He described smart clothing as still a “novel entrant” in the connected technology world but said that, like the Google Glass project currently on hiatus, the use case is still vague. “I can control my music on the sleeve of my shirt or mute my phone on my pants leg,” he said. “I’m not totally convinced that is a breakthrough.”
While the task of imparting eye-opening features to the project will be left to the developer, he was impressed with the development already undertaken just to produce a small-scale connector.
“They got it down to the size of a normal pants button, which is a huge step,” Li said, noting that the alliance brings connected clothing one step close to critical mass. He noted that such miniaturization had been a challenge.
He also wondered about the effects that perspiration, wear and tear, and washing and drying might have on the connected clothing, which in other firms’ products generally can withstand between 100 and 120 washes.
“Our main focus is around the software and interpretation of the raw data,” he said, drawing on Atlas Wristband’s open API (application programming interface) technology that is compatible with Sensoria, a company that uses conductive materials in socks.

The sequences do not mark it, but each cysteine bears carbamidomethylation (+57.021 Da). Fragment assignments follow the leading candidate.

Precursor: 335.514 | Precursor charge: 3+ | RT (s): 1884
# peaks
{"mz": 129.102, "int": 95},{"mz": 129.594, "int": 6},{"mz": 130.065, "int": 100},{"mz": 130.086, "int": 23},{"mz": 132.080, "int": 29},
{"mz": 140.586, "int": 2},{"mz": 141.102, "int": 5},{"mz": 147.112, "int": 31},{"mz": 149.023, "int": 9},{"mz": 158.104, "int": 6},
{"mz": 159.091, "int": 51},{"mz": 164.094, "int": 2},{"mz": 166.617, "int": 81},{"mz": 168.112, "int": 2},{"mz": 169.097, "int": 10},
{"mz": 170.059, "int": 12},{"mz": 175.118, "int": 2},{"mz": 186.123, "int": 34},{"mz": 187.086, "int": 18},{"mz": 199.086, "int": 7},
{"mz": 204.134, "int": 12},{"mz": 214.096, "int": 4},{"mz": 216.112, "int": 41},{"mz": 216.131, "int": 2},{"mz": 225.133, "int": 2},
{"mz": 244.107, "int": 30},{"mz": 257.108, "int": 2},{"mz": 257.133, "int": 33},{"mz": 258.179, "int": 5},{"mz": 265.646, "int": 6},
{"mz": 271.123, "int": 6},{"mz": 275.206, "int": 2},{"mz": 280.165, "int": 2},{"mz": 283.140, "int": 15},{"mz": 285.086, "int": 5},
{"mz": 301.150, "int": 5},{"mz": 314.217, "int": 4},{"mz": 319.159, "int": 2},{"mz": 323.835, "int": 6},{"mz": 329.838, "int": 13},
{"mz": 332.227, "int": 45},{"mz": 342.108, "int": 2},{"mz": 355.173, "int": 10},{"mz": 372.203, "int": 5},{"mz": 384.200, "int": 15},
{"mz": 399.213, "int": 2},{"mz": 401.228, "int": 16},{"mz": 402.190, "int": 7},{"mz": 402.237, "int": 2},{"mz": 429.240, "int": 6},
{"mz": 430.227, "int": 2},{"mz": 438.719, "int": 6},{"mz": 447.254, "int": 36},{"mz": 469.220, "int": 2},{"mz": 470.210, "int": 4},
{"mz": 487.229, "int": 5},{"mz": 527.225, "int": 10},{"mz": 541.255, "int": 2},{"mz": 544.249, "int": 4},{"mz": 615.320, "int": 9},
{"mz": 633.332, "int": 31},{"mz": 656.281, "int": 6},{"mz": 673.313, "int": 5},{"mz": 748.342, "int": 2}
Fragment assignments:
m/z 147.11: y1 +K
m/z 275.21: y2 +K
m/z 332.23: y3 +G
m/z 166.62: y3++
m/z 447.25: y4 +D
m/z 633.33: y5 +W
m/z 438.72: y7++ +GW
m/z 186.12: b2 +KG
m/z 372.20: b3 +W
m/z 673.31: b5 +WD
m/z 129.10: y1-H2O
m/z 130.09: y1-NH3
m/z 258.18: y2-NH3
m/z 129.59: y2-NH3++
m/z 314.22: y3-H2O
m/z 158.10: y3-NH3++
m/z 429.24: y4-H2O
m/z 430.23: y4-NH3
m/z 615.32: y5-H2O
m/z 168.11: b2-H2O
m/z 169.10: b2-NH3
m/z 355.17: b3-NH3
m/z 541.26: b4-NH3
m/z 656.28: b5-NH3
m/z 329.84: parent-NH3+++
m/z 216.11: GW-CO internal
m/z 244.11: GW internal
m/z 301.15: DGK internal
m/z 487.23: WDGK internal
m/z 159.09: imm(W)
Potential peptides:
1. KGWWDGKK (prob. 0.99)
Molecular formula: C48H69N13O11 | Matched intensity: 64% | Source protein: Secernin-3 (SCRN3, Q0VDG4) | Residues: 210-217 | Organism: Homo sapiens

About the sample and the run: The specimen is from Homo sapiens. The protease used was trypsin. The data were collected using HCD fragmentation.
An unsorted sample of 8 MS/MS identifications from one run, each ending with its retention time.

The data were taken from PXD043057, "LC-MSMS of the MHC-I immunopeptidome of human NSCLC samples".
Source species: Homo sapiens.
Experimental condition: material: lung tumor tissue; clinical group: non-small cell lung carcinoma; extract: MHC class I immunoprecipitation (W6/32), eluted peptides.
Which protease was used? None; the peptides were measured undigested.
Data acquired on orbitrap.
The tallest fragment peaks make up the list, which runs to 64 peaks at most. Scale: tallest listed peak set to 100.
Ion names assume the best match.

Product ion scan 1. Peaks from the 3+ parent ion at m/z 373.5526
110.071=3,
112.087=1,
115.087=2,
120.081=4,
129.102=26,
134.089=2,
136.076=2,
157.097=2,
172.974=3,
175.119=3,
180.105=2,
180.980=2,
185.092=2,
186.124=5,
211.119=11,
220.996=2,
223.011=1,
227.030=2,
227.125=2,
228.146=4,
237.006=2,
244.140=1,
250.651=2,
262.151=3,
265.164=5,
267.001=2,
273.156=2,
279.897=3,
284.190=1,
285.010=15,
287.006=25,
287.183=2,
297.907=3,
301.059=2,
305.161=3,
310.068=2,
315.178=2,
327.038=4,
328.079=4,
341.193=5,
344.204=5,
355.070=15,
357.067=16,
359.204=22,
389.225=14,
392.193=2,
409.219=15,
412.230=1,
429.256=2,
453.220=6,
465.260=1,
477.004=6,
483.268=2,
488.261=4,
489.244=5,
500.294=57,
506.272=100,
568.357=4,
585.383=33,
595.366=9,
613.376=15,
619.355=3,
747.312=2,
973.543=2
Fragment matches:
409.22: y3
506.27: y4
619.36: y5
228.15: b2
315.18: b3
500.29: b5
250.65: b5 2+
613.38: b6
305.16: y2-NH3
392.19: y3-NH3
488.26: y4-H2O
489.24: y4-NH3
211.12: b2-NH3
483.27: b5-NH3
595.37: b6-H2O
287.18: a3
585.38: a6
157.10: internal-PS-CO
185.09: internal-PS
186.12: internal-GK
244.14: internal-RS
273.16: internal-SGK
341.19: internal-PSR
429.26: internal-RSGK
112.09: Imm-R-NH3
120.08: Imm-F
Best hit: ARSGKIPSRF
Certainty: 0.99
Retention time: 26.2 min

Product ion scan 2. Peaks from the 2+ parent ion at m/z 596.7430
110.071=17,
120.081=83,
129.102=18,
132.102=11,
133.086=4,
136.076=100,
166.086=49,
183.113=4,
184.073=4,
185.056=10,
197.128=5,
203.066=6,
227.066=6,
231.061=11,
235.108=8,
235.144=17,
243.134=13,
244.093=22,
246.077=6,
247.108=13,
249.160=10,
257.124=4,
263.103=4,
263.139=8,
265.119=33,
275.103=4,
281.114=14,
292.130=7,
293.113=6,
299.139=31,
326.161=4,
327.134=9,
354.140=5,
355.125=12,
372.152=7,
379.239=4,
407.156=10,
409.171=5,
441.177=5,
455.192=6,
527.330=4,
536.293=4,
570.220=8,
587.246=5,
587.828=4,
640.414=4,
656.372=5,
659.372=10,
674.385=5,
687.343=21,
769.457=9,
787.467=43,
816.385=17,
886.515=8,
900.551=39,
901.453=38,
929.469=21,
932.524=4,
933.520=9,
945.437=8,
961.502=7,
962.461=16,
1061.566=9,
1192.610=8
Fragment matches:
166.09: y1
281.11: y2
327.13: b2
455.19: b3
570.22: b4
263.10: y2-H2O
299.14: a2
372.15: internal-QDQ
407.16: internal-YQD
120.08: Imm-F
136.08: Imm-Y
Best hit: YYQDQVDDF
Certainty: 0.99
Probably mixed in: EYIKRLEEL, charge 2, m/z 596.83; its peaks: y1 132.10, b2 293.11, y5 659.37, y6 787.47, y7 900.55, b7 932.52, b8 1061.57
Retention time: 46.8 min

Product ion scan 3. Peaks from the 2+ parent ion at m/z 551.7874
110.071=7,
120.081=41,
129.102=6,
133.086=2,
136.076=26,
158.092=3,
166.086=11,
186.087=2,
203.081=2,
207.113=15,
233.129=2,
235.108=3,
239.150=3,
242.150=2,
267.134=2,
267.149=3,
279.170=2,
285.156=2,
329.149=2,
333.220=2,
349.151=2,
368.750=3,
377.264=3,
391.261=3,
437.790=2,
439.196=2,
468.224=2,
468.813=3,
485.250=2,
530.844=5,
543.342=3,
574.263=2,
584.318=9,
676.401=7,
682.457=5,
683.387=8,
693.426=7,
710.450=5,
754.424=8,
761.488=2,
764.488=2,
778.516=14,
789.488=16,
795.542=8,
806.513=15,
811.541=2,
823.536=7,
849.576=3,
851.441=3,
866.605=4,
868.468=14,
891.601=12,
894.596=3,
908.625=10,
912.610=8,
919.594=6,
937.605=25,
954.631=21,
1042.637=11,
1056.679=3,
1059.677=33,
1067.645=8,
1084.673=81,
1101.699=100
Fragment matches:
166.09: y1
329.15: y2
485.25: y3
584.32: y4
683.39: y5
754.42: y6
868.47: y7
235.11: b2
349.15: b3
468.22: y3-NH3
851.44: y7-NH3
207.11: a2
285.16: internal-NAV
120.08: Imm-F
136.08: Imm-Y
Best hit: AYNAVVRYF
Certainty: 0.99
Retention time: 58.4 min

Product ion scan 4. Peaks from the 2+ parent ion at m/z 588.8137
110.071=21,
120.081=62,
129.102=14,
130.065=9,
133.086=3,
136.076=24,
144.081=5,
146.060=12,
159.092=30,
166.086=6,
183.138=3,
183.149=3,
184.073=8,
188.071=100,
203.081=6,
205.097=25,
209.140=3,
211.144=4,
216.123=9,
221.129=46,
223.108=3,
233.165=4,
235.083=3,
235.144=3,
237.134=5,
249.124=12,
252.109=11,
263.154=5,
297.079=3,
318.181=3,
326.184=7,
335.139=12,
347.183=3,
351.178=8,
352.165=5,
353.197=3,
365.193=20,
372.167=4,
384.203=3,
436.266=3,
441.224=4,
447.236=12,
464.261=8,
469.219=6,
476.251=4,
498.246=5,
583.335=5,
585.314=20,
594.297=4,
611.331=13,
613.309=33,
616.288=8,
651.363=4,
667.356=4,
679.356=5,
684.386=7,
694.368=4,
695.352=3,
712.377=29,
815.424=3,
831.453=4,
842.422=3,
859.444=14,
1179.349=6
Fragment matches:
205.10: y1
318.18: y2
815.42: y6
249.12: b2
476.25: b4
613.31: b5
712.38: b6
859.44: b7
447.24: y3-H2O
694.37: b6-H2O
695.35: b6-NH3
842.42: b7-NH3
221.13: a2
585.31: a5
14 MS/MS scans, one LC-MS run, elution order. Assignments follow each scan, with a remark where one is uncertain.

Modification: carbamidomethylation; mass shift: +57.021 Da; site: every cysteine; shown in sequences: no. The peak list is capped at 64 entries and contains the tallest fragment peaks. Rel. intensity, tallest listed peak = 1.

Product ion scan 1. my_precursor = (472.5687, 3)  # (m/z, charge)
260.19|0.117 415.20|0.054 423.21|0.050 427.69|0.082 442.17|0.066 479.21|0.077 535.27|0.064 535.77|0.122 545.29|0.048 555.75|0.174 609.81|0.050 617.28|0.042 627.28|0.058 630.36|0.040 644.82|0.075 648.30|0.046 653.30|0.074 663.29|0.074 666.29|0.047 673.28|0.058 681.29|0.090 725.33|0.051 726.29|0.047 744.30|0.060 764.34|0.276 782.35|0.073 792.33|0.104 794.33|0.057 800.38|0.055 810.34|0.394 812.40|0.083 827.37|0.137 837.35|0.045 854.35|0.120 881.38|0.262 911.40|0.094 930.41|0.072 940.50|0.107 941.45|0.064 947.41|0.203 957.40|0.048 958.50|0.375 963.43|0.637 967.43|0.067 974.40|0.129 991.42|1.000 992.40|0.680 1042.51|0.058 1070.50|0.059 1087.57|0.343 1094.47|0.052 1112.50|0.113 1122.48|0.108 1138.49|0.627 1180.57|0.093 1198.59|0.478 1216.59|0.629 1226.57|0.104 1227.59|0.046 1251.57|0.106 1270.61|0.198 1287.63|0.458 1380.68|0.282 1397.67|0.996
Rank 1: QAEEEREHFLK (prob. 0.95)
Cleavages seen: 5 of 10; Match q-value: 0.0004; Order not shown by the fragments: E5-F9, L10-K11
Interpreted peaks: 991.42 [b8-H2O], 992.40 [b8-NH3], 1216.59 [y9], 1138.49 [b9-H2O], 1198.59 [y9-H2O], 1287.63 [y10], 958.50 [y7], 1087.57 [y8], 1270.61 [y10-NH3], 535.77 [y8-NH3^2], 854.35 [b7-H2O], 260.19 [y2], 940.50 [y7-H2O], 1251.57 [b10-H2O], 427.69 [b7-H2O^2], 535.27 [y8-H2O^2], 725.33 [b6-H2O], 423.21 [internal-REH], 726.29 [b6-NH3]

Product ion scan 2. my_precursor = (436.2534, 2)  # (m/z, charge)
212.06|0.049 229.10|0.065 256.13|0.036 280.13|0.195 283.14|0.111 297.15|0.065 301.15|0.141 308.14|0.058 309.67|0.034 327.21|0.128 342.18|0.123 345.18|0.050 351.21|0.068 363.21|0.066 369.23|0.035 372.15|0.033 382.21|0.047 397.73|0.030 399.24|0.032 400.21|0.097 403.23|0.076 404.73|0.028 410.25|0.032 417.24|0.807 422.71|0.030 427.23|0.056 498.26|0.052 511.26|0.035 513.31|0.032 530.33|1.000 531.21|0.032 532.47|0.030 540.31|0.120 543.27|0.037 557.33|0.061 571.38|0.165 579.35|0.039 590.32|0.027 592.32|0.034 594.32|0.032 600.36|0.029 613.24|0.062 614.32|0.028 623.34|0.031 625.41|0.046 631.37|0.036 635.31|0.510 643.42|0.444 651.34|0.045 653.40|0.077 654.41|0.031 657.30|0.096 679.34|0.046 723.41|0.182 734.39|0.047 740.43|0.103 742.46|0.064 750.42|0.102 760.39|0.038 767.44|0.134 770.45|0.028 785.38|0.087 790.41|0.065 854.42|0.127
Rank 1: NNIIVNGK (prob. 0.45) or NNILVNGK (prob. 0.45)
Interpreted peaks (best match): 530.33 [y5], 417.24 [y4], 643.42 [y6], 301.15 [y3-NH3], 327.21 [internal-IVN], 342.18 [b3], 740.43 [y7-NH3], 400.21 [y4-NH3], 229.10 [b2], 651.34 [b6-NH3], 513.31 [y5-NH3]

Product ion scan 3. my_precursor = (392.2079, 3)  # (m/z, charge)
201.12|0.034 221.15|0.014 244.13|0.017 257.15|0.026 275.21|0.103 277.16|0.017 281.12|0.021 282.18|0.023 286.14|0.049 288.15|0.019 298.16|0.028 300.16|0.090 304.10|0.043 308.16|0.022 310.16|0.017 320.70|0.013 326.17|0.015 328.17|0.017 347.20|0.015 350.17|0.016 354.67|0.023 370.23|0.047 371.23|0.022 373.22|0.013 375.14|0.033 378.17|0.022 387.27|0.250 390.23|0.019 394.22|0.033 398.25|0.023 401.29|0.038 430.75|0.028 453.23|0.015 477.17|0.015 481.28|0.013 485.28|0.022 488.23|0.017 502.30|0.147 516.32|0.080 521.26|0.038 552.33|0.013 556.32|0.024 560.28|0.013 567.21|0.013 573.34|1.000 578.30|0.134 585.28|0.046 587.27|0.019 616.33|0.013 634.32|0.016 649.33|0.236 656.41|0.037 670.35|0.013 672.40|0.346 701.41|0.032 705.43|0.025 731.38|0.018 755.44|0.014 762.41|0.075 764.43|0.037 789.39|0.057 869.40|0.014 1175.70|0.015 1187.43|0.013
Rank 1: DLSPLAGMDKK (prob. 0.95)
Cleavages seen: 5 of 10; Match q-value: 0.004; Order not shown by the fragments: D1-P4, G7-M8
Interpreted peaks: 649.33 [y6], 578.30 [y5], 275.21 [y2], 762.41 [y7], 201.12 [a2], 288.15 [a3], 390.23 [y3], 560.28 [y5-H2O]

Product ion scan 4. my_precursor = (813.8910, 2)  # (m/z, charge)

Andrew Olah, ceo of Olah Inc., the firm that produces the Kingpins trade show and operates its own textile sales business, applauded the introduction of new technology but wondered about the practicality of purchasing clothes built from the new technology.
“Our industry desperately needs new technologies, but they have to be technologies that are intuitive,” he said. “That’s why Macintosh prevailed in the computer wars. They were simple. They were intuitive.”
One of his concerns is that connected clothing is likely to be designed to suit the priorities of the brand, rather than those of the consumer.
“Button, label and zipper manufacturers who sell to all the brands might be the right ones to explore this,” he said. “Our industry needs universal applications of things like this, but the brands all want their own applications and takes on it.”